Choosing Suppliers

How to boost your bargaining power with suppliers post-Brexit

3 min read

01 November 2018

Deputy Editor, Real Business

At a time when business costs are rising, here’s how you can renegotiate contracts with suppliers to protect your profit margins.

The EU is the UK’s largest trading partner, with UK imports from the EU accounting for 53% of all UK imports in 2017. Bring Brexit into the picture and a balancing act of doing what’s best for you and incentivising potential suppliers to stay begins.

This makes re-negotiating a contract tricky. While this is common practice with suppliers, Brexit uncertainty means companies will need to do so tactfully, so as not to damage the relationships they have worked hard to build.

But if done correctly, negotiating with suppliers can benefit both sides. Here are three strategies that ensure you both get a good deal.

Offering to pay in advance

One route SMEs can take is to offer to pay for goods in advance of them being shipped by the supplier. Some 27% of global trade transactions involve cash-in-advance payment to suppliers, according to the IMF and the Bankers Association for Finance & Trade.

Talking about the results, Phil Tobin, managing director of trade finance, explains that in the current economic climate, suppliers are reliant on early payments. It’s no surprise that more suppliers would like to go the cash-in-advance route.

However, it isn’t easy to convince companies to part with needed finance ahead of time. Doing so will make suppliers more willing to negotiate though – and some even offer unique discounts to companies that pay in advance.

Talking yourself up

Throughout the negotiation process, try to think like a supplier. What would make them stay if you want to pay less?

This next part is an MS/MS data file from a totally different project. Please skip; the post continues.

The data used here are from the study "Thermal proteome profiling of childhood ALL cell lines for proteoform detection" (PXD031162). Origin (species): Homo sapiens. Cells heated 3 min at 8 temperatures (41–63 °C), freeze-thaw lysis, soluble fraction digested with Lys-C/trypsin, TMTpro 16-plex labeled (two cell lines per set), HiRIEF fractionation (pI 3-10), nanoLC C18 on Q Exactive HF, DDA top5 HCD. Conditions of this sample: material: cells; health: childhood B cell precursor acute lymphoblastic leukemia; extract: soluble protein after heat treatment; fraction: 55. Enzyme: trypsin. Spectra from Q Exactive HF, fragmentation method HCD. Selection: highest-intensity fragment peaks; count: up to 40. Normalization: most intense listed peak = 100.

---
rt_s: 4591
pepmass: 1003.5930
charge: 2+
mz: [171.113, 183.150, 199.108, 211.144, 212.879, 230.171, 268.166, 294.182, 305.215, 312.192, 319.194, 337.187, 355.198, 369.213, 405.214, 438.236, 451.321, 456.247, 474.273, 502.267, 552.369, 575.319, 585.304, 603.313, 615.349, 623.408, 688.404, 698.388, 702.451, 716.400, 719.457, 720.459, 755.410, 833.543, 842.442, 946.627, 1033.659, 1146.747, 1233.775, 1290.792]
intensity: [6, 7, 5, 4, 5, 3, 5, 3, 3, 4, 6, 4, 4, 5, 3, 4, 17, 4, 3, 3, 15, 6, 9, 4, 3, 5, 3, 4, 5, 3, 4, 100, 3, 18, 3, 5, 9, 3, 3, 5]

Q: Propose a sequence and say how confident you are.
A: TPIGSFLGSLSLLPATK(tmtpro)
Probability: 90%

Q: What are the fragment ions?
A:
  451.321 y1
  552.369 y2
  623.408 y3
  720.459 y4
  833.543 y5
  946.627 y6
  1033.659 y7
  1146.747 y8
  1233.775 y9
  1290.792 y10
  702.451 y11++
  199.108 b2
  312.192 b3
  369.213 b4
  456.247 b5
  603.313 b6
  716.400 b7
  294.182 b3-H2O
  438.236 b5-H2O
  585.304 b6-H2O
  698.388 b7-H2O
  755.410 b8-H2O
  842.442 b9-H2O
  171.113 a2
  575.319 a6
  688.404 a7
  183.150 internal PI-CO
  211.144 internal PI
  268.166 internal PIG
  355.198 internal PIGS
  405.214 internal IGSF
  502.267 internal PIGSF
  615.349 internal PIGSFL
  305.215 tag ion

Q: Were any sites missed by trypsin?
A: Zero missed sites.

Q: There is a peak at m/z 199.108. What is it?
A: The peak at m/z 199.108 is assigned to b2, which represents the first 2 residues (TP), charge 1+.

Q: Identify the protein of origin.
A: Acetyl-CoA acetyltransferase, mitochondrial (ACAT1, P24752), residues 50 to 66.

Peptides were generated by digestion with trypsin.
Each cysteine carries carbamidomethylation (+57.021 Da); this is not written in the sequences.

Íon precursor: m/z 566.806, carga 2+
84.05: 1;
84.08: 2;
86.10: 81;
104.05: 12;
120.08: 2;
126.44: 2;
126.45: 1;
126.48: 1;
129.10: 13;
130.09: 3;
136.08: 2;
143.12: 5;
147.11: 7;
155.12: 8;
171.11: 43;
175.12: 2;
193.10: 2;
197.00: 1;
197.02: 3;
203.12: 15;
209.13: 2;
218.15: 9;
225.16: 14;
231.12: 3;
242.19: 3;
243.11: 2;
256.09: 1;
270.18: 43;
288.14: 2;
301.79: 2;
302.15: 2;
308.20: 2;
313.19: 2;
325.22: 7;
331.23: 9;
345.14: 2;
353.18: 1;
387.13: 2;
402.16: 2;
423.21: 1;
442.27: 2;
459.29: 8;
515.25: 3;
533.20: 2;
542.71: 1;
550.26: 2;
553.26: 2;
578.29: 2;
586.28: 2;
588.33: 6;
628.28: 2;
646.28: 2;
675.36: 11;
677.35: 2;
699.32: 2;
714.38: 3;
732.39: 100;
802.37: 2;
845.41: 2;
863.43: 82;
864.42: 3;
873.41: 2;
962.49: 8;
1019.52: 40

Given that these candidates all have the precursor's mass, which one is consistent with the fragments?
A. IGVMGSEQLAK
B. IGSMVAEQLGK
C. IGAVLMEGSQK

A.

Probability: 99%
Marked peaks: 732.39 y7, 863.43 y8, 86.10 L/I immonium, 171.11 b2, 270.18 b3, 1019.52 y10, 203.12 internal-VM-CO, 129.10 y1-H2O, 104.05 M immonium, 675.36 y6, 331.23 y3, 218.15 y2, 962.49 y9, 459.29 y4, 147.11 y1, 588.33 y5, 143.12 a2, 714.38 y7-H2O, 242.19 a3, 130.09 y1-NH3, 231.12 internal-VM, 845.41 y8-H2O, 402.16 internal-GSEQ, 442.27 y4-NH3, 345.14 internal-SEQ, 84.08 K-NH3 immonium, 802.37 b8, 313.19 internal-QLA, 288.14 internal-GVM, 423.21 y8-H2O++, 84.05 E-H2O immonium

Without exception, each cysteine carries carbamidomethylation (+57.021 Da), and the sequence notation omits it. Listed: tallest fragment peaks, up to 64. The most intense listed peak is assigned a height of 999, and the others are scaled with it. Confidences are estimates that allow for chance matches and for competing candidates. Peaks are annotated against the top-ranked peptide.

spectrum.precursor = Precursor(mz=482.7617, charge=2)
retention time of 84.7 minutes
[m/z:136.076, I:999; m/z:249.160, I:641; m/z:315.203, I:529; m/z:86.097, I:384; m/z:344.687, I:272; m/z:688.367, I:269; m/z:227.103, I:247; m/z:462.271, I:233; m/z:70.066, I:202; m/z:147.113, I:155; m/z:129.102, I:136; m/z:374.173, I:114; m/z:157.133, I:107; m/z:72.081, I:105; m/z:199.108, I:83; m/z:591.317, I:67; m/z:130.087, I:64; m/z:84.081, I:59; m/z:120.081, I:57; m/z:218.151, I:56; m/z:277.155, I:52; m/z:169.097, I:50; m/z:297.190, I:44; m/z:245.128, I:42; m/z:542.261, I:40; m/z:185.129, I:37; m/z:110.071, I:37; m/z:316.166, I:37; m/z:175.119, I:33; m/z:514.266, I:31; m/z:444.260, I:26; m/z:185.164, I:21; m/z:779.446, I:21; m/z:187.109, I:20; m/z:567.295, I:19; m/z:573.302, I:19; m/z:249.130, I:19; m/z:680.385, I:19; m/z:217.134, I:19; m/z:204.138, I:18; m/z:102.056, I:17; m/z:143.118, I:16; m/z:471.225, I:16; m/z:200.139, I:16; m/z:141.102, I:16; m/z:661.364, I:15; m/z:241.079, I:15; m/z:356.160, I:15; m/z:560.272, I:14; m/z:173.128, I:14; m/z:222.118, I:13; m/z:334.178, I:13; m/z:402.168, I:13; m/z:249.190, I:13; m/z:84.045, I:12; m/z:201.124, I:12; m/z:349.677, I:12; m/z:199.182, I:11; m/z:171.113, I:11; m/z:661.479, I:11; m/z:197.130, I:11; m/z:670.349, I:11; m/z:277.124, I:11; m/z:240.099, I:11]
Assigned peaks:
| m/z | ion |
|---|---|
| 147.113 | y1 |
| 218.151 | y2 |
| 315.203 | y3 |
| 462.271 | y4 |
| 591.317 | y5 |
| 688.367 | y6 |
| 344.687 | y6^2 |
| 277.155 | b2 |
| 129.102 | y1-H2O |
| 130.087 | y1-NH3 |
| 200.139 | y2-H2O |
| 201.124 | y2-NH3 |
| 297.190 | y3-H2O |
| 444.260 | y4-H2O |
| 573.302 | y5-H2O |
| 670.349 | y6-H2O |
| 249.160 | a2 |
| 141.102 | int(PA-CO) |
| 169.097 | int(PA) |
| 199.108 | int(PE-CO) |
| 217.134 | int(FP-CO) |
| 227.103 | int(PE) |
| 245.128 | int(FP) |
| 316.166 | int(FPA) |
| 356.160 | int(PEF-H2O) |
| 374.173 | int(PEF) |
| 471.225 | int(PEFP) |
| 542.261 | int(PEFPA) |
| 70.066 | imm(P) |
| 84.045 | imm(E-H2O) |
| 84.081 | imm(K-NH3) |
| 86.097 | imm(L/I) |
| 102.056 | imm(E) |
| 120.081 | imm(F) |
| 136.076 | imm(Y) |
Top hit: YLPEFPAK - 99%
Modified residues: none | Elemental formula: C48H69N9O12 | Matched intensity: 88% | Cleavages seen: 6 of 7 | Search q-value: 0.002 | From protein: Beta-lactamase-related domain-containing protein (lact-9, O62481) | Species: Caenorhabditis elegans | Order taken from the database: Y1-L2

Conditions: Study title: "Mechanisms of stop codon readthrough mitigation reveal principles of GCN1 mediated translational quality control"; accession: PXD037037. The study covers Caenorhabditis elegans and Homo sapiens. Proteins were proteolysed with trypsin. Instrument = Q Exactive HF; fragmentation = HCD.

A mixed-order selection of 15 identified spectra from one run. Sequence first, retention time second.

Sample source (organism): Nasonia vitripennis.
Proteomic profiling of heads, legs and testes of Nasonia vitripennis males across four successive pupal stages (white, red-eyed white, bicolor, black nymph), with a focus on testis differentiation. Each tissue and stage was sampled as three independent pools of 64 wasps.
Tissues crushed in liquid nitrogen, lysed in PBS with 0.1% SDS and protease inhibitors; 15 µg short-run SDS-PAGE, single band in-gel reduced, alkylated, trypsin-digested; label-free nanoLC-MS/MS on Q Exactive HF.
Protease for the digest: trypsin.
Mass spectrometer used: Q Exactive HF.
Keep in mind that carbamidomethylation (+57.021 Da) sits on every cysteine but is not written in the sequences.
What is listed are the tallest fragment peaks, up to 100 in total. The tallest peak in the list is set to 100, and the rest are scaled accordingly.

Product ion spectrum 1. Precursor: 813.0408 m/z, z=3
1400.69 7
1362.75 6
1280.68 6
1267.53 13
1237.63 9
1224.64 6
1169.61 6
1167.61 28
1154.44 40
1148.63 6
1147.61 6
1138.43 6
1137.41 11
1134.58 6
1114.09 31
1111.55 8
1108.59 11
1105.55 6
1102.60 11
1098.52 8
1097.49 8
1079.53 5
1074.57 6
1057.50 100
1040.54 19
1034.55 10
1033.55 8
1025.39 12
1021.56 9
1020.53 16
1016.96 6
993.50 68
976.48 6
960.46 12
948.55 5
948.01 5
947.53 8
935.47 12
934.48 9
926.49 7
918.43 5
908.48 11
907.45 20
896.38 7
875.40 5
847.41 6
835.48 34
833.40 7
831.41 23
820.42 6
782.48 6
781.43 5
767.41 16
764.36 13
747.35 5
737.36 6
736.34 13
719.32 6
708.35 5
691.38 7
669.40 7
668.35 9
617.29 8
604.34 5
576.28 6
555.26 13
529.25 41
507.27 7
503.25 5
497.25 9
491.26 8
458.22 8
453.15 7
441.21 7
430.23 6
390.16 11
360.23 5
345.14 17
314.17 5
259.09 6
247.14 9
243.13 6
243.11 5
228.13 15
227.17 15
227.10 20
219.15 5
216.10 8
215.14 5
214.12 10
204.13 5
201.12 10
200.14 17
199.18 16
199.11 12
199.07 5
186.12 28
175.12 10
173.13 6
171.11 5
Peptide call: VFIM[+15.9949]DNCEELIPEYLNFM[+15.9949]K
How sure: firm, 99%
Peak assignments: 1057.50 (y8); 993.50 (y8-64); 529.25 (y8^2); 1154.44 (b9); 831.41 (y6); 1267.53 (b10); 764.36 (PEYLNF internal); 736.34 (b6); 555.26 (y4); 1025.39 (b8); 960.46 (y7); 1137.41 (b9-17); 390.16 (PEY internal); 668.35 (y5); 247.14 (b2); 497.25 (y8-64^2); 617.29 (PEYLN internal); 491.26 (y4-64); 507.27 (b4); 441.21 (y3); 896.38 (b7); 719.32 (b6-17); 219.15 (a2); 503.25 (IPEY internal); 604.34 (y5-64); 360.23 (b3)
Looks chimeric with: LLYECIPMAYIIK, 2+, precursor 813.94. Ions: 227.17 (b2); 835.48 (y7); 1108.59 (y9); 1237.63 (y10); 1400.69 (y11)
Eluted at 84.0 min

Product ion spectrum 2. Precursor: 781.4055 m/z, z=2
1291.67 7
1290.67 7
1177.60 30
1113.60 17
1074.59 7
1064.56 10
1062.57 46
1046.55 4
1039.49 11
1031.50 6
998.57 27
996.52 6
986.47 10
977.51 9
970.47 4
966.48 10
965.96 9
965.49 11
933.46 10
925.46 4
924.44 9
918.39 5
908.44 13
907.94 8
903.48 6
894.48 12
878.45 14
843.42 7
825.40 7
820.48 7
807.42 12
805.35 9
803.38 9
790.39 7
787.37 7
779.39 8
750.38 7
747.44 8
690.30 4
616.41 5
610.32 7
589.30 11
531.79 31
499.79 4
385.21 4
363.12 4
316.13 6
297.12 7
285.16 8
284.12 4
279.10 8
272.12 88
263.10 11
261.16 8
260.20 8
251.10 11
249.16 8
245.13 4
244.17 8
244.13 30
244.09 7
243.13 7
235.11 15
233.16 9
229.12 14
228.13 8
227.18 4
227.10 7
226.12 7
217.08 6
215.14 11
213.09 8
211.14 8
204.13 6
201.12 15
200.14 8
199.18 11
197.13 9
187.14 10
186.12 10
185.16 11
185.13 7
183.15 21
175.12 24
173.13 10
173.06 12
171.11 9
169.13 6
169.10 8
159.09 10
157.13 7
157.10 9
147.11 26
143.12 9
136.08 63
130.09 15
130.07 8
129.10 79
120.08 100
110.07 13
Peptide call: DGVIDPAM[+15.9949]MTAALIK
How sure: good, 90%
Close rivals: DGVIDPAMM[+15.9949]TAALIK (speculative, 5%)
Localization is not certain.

If they see your business as a high-growth company with a good track record, they will be more willing to partner with you and offer favourable rates to ensure they benefit from your future growth.

Focusing on the long-term can therefore be a useful way to encourage the supplier to invest more in the relationship. However, be careful not to over-promise, or it could cause difficulty further down the line if you don’t deliver.

Proving how reliable you are before asking for a renegotiation might help.

Is it worth asking for a better price?

Research the cost of goods beforehand. You might already be getting a better price. By knowing the prices offered by your supplier’s competitors, you can work out roughly how much room there is for negotiation, putting you in a stronger position.

Try to avoid mentioning how much other suppliers charge for the same product, as this could damage the relationship you have with your existing supplier by undermining your loyalty to them.

Ultimately, suppliers are more likely to offer discounts and favourable rates if you work to establish your business as a trusted and loyal partner.

Provide a win-win solution they can’t afford to turn down and you’ll be well on your way to securing a strong relationship post-Brexit.